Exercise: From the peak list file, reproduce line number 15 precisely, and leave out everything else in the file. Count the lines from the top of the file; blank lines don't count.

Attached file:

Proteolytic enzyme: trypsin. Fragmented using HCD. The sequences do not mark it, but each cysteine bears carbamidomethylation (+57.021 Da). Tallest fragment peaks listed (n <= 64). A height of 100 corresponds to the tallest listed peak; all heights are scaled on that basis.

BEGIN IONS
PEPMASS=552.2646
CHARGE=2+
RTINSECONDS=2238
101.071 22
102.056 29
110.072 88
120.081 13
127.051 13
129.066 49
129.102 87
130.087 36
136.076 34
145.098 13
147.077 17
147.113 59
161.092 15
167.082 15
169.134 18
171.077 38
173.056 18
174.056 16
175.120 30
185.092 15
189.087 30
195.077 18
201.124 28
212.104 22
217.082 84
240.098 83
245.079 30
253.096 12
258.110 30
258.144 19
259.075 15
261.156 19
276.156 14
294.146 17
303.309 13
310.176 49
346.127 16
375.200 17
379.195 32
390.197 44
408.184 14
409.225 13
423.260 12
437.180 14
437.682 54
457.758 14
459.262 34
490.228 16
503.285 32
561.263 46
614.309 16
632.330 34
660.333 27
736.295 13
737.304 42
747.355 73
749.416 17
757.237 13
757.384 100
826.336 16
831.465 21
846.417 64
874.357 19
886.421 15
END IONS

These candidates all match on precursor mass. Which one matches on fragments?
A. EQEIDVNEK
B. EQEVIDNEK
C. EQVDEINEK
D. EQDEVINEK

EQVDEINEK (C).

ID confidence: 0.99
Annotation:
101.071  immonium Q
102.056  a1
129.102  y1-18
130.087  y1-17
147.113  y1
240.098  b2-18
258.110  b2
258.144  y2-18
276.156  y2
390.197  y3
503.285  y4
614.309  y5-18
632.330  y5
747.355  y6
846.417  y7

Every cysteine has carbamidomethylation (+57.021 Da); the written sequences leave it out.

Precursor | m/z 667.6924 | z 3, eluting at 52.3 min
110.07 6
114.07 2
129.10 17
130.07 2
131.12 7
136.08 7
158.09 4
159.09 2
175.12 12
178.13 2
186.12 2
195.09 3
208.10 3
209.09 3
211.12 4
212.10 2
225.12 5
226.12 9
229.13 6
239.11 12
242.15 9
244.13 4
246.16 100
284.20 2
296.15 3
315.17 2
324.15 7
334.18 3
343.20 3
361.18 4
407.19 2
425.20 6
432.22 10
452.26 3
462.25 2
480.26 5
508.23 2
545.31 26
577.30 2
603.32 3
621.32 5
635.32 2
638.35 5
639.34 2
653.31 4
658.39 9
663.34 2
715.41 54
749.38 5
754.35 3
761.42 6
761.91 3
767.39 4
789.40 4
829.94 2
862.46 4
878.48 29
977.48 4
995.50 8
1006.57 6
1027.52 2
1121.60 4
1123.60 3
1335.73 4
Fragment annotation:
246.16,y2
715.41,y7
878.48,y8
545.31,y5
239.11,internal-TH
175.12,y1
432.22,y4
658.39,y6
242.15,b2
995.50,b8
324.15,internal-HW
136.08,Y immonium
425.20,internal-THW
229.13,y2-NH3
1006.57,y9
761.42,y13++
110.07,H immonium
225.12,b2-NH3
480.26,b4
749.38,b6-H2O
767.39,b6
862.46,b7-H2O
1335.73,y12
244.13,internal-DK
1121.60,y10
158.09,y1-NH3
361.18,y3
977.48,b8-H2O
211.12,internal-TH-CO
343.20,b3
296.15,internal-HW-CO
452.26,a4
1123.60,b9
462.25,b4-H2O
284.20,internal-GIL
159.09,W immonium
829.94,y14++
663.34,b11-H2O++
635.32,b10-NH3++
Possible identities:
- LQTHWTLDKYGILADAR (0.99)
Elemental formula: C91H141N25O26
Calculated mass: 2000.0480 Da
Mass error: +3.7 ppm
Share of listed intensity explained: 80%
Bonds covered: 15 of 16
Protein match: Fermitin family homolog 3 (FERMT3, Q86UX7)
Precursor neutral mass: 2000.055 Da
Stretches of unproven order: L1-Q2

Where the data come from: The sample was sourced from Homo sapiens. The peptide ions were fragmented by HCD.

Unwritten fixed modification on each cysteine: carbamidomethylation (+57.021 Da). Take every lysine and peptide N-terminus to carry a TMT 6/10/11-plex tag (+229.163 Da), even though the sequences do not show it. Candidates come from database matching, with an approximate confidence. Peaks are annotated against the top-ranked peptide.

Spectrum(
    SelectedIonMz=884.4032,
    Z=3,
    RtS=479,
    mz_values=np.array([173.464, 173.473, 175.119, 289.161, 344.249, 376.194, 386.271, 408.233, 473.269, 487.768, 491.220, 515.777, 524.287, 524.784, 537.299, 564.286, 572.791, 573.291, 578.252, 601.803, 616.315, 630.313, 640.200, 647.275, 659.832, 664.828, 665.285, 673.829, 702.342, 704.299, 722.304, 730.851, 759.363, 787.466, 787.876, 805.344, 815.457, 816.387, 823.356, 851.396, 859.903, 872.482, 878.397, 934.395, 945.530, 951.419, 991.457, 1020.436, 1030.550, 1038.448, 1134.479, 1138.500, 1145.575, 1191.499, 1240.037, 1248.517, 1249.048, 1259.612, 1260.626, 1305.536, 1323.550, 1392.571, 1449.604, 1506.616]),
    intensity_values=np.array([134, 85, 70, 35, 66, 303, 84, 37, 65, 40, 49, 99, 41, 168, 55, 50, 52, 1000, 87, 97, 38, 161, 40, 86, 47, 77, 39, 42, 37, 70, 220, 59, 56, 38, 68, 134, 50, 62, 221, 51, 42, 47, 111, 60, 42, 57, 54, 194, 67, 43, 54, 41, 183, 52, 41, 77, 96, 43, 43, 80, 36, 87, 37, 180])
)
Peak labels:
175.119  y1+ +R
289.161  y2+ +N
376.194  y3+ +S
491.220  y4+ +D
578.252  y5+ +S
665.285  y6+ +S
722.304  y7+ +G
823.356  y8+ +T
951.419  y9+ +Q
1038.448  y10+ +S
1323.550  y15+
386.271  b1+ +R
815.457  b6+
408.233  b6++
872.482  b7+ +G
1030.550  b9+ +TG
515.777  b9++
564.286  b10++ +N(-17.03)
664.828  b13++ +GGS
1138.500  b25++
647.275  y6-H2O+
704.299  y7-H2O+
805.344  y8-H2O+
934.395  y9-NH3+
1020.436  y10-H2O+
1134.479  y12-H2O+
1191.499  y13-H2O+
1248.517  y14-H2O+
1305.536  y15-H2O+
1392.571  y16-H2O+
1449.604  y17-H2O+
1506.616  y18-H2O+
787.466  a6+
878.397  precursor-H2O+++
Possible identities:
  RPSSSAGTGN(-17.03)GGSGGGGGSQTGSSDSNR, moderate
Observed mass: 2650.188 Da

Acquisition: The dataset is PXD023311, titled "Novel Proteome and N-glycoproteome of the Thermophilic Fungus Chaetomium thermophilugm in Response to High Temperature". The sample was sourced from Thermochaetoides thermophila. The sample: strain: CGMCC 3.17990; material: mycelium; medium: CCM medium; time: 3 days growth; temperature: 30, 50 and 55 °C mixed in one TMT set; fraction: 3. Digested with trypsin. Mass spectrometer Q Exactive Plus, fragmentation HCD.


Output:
145.098 13